They’re some of the strongest people on the planet, but NBA stars DeMar DeRozan and Kevin Love struggle with mental health.

DeRozan, the Toronto Raptors point guard, launched a conversation in February when he tweeted: “This depression get the best of me.”

On Tuesday, he helped the NBA launch its Mind Health campaign, which aims to reduce stigma and offers resources for people to manage stress, anxiety, and depression.

“A lot of people suffer from a lot of things," DeRozan told reporters ahead of the first game in the Raptors’ second-round playoff series against the Cleveland Cavaliers.

“They're afraid to share, they're afraid to bring to the light and be better,” he added. “Anything that's beneficial to (bringing) this to light and being happier, that's what it's all about,” he went on.

LeBron James offered his support, saying that while people think professional athletes are “invincible or we don't have problems and things of that nature ... we're human just like everyone else.”

Cavaliers teammate Kevin Love is also speaking out, telling CTV’s Peter Akman that it was DeRozan’s admission that empowered him to share his own story.

Love said that mental illness “doesn’t discriminate,” and “people shouldn’t hide from it. They should create a sense of community and face it head on.”

“Everybody is going through something that you can’t see,” Love added. “It’s definitely something people should face and not be ashamed about.”

Men and boys are less likely to open up, according to Love, who described his struggle with a panic attack in a feature article published on The Players’ Tribune.

It was November 5, and Love writes that a “perfect storm” collided on the court during the 10th game of the season.

“I was stressed about issues I’d been having with my family. I wasn’t sleeping well. On the court, I think the expectations for the season, combined with our 4–5 start, were weighing on me,” Love writes.

Love explains that at halftime he could feel his heart racing faster than usual and was having trouble catching his breath.

“It’s hard to describe, but everything was spinning, like my brain was trying to climb out of my head,” Love writes. “The air felt thick and heavy. My mouth was like chalk. I remember our assistant coach yelling something about a defensive set. I nodded, but I didn’t hear much of what he said. By that point, I was freaking out.”

Love describes running for the locker room while hoping that his heart would stop racing.

“It was like my body was trying to say to me, You’re about to die. I ended up on the floor in the training room, lying on my back, trying to get enough air to breathe,” he writes.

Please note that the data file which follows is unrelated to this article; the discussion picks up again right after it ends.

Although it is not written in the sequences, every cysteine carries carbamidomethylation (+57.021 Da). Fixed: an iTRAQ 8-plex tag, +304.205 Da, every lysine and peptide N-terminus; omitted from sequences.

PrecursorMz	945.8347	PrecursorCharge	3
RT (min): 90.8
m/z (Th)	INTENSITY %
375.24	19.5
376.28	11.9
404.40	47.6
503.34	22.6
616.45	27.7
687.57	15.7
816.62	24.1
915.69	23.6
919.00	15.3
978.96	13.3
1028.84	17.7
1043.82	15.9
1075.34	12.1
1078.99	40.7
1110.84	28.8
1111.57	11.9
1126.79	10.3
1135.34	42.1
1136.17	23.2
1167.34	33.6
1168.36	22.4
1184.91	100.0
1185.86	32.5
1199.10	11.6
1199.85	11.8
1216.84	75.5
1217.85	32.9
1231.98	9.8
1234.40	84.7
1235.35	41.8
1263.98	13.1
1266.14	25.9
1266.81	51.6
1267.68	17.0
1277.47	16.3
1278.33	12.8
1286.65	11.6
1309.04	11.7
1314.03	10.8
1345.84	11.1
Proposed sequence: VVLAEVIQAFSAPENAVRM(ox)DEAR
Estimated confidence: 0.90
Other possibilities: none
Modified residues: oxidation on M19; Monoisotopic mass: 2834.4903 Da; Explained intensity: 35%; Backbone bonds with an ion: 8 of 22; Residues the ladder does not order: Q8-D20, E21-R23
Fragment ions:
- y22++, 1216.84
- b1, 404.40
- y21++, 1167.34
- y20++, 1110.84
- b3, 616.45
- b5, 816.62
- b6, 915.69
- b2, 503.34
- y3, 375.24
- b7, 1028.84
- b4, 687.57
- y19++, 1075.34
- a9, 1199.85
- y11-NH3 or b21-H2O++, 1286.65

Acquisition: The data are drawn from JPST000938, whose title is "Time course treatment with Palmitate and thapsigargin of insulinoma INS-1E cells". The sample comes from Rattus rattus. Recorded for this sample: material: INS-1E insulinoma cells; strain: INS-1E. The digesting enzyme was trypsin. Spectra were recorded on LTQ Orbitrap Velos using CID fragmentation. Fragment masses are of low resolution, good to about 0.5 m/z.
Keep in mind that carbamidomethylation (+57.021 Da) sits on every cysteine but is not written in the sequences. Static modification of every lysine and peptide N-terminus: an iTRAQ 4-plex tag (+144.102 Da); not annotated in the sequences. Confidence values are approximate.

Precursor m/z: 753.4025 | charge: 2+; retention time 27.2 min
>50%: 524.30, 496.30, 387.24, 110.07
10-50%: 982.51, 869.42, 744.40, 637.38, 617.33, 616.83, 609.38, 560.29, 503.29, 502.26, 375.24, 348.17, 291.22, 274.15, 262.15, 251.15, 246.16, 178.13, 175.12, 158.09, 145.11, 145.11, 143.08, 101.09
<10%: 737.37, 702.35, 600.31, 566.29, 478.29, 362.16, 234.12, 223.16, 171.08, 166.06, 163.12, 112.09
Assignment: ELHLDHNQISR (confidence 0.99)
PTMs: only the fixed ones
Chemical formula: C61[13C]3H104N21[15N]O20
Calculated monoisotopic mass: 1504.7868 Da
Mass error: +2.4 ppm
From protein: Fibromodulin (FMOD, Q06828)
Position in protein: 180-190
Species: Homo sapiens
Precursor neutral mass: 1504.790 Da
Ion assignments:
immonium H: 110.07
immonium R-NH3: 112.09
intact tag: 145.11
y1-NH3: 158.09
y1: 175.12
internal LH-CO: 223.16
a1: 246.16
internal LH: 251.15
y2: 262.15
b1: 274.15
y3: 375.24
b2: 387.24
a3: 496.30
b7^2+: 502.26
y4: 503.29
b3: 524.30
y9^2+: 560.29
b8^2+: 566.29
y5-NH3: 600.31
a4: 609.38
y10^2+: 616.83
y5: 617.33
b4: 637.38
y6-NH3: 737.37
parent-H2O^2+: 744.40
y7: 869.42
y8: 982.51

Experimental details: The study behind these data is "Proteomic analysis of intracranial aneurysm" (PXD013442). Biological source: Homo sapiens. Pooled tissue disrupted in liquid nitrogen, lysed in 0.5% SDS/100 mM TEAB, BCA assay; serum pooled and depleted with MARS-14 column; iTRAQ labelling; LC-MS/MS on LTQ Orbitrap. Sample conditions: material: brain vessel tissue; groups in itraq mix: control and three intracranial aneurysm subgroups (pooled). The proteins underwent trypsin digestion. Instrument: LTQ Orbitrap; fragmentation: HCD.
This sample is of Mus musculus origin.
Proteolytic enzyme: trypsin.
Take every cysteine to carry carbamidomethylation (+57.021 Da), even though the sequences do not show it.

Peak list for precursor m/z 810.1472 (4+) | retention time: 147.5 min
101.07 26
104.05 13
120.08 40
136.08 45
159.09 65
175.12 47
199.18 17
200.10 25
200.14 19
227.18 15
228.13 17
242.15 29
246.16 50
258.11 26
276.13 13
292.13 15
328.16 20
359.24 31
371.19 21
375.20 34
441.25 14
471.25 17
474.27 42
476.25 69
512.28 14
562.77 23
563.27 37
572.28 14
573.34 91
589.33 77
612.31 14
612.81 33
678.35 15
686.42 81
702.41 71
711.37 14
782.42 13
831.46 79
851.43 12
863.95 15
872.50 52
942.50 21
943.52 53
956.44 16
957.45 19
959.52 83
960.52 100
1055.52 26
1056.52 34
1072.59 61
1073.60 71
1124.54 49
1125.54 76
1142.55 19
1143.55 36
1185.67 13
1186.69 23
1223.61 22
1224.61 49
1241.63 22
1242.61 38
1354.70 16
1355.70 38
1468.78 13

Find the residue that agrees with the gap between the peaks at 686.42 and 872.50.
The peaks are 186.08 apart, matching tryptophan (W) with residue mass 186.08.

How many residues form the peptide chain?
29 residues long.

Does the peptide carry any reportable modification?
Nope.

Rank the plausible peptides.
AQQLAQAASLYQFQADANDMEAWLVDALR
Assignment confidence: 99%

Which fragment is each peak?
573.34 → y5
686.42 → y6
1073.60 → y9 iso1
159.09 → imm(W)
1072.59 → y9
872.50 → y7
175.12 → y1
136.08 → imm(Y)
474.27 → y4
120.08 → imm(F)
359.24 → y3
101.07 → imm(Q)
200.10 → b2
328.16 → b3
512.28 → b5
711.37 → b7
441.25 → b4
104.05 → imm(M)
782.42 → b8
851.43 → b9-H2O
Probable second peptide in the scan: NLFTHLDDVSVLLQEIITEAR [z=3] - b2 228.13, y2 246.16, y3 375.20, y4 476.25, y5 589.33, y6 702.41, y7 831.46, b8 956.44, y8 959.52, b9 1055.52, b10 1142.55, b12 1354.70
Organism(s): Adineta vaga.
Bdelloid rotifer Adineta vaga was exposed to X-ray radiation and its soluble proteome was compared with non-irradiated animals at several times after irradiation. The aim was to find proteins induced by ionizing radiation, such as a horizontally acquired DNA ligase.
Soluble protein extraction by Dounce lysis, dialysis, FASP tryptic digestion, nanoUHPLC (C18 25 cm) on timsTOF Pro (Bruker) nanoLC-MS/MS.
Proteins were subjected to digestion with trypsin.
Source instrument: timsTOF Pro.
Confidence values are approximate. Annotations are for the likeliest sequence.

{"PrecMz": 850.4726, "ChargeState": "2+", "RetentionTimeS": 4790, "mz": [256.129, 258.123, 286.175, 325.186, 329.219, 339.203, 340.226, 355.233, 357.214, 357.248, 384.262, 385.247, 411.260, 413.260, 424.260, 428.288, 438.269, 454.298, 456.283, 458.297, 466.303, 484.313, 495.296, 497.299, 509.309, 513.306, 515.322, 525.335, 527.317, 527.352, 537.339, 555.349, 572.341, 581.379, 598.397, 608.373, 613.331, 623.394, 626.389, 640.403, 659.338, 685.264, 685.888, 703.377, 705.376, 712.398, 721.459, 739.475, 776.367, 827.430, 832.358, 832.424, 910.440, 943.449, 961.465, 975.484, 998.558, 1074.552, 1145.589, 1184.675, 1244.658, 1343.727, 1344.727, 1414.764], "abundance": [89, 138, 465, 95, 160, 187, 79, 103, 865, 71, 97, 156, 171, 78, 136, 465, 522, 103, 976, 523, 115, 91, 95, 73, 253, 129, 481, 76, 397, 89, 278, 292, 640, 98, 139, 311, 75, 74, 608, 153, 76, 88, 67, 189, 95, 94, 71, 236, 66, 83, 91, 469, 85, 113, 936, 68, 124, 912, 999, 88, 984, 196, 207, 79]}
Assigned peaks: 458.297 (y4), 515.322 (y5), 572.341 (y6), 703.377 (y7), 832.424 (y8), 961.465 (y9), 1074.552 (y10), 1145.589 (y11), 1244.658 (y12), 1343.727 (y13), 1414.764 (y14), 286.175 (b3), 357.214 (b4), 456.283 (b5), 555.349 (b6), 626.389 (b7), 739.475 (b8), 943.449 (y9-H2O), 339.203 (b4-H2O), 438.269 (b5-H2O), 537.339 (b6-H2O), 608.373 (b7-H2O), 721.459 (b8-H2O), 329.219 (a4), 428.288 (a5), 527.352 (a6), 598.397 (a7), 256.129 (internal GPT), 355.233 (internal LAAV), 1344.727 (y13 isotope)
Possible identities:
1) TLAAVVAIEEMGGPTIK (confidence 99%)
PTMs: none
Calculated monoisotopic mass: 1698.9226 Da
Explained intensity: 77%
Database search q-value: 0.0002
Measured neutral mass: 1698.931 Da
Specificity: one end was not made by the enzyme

After that, Love went to see a therapist, despite having “scoffed at the idea of seeing one” in the past.

“I remember thinking, What are my problems? I’m healthy. I play basketball for a living. What do I have to worry about?” he adds.

“I’d never heard of any pro athlete talking about mental health, and I didn’t want to be the only one,” he goes on. “I didn’t want to look weak.”

Love writes that one of the biggest breakthroughs came after talking about his grandmother Carol, who was like a parent to him.

“During my sixth year with the T-Wolves, Grandma Carol made plans to visit me in Minnesota for Thanksgiving. Then right before the trip, she was hospitalized for an issue with her arteries. She had to cancel her trip. Then her condition got worse quickly, and she fell into a coma. A few days later, she was gone,” he wrote.

“I was devastated for a long time. But I hadn’t really ever talked about it. Telling a stranger about my grandma made me see how much pain it was still causing me. I’d never had a chance to really grieve, and I felt terrible that I hadn’t been in better touch with her in her last years.”

Love says that he’s sharing that personal story because of how “eye-opening” it was simply to “talk about it.”

“We are all walking around with experiences and struggles -- all kinds of things -- and we sometimes think we’re the only ones going through them,” he writes.

Fardous Hosseiny, from the Canadian Mental Health Association, said that he believes the campaign will help reduce stigma.

“When a powerful athlete like DeMar DeRozan openly talks about his struggles, it gets everyone else to also speak up,” he said.

But Hosseiny stressed that governments should also step up.

"Canada ranks last in G7 countries when it comes to mental health spending, so there’s been a chronic under funding within the system,” he said.

With a report from CTV’s Peter Akman in Toronto